Hezbollah by Day, Dunkin’ Donuts by Night
Hezbollah by day and Dunkin’ Donuts by night. And that was just our first 24 hours in Beirut. I didn’t go into the Dunkin’ Donuts shop; I just stared in the window. Wherever we go around the world, the brands follow us, of course, but only a few hours after visiting a Hezbollah office? And after walking the streets of south Beirut where you need the party’s permission to take out a camera? And after listening to the anger — at Israel, certainly, and also at the United States (home to the donuts) — over what’s happening in Gaza?
This is what I like to call an “Only at the NewsHour” trip. It’s not meant as a boast, rather as something that always fills me with some wonder at the opportunity to travel abroad to talk to artists, musicians and writers in places where we typically focus on politicians and generals. A year and a half ago, I visited Israel and the West Bank for a series of conversations with poets and writers. The idea was to view the Mideast conflict through their eyes and words. This trip started with a similar idea: The Kennedy Center in Washington, D.C., is holding a three week Arabesque Arts Festival in February and March in which hundreds of artists from all over the Arab world will come to perform. Our idea: Visit some of these artists in their home countries ahead of time to tell their stories on the NewsHour and offer a glimpse of life in this part of the world.
So, we came for the art — but found the war. We always look for additional stories to tell whenever we have the opportunity to travel like this, but this time we didn’t have to look very hard. The fighting in Gaza is on every tongue and every TV set. (The images are much stronger stuff here than what we see in the United States — another interesting story in its own right). It’s not that the war is here. It’s that, it was here just a few short years ago and could easily be again.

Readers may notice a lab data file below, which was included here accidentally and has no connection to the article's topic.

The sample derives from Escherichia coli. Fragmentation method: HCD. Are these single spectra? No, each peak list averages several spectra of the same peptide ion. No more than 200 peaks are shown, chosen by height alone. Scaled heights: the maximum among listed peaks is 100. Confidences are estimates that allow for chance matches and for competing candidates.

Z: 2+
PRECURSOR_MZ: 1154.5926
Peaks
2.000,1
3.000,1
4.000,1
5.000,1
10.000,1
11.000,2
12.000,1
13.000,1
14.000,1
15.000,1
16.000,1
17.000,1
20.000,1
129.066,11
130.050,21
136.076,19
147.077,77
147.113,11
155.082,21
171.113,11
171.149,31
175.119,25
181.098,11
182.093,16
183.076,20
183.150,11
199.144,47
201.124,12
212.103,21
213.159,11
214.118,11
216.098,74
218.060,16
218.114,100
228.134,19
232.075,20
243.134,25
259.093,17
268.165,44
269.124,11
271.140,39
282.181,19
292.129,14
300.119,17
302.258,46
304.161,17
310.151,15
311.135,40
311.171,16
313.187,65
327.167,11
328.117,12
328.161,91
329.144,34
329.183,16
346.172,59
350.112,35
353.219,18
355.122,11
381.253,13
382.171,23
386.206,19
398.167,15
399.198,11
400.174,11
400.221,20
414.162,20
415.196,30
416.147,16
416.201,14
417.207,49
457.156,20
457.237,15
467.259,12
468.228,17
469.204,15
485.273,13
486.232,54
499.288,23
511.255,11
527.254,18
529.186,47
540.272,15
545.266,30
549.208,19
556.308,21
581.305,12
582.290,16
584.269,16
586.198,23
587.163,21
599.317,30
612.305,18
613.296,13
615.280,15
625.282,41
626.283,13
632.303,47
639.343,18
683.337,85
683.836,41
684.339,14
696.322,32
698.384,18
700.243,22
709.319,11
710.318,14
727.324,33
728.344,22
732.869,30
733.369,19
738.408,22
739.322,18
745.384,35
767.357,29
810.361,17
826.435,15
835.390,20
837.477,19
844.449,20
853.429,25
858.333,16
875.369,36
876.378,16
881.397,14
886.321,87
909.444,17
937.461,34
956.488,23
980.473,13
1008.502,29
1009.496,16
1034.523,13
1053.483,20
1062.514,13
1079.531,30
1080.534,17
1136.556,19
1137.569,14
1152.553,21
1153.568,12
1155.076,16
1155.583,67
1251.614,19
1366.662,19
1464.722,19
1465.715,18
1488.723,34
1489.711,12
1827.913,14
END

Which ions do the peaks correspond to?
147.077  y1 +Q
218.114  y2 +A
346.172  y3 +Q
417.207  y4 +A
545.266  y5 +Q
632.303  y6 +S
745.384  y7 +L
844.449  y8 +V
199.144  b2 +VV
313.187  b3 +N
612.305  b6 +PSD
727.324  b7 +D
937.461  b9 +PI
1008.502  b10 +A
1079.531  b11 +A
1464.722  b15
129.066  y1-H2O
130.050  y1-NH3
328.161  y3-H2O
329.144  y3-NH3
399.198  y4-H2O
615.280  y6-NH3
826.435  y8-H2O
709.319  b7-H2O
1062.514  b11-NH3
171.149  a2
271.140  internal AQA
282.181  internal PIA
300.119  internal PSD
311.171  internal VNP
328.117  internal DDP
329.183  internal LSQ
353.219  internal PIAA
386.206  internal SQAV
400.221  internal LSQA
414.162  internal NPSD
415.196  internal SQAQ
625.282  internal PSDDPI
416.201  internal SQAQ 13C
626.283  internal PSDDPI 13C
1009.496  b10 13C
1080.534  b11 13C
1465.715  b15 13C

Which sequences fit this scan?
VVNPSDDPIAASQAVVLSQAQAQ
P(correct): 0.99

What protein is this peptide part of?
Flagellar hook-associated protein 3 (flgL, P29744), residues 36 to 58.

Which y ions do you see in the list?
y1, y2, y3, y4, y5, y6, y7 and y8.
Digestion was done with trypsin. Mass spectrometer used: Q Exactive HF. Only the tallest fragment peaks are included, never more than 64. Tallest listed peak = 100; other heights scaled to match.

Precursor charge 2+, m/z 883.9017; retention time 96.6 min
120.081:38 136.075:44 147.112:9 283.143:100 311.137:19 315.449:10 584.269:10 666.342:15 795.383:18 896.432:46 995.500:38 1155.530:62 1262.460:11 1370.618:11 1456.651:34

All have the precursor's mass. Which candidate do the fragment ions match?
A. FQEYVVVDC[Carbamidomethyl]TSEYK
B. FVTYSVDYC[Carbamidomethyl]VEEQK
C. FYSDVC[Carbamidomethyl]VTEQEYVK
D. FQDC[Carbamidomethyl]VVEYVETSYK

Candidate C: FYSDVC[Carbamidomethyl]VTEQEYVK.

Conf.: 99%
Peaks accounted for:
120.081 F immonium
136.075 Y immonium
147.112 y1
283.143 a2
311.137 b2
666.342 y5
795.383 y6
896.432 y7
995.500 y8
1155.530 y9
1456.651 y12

Reminders of the battles of the Middle East are everywhere. Just one example: When I arrived in my hotel room, I immediately went to the window to see what kind of view I had (don’t we all do this?). I was quickly disappointed. Right in front of me is a construction site — a big ugly hole with lots of equipment. Rising many stories next to it is the shell of a building that I assumed was part of the work site. But this isn’t a new building at all. It’s weirdly disfigured, the balconies are bent and broken in all directions, and the interior — I can see right into it — looks charred and destroyed. And those are bullet holes — from big guns — that pockmark the exterior along its entire length. This, it turns out, is the old Holiday Inn, a very grim reminder of the 15-year civil war fought on Beirut’s streets by Muslim and Christian factions and Palestinian refugees, with interventions by both Syria and Israel.
On the plane over I had been reading “Little Mountain,” a short novel by Lebanese writer Elias Khoury set in 1975-76, the first years of the civil war, which captures the building-to-building, street-to-street fighting. “We were looking for the sea,” one character says. The Holiday Inn, with what must have once been quite a view of the Mediterranean, sits on one of those streets, not accepting guests to this day.
We’ve spent a good part of our time here looking at how the Gaza situation plays out and, to some degree, in the larger Arab world. Our report will air on Monday’s NewsHour, assuming all the technology works. (“Inshallah,” as they say here, “God willing.”) But we’ve also stayed with our original mission as well. We spent much of Sunday with Marcel Khalife, one of the region’s most renowned musicians and composers. More on that later.
Editor’s note: Below is Jeffrey Brown’s report that aired on Monday’s NewsHour.